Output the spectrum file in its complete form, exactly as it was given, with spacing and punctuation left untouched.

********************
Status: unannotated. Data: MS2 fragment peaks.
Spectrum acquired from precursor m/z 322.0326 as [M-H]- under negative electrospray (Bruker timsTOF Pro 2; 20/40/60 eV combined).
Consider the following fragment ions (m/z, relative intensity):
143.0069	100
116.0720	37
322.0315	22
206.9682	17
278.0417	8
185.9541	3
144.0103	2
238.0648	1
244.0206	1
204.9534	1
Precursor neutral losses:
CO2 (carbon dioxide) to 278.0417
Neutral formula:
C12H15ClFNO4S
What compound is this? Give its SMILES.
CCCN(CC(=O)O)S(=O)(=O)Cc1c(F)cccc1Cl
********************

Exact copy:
Status: unannotated. Data: MS2 fragment peaks.
Spectrum acquired from precursor m/z 322.0326 as [M-H]- under negative electrospray (Bruker timsTOF Pro 2; 20/40/60 eV combined).
Consider the following fragment ions (m/z, relative intensity):
143.0069	100
116.0720	37
322.0315	22
206.9682	17
278.0417	8
185.9541	3
144.0103	2
238.0648	1
244.0206	1
204.9534	1
Precursor neutral losses:
CO2 (carbon dioxide) to 278.0417
Neutral formula:
C12H15ClFNO4S
What compound is this? Give its SMILES.
CCCN(CC(=O)O)S(=O)(=O)Cc1c(F)cccc1Cl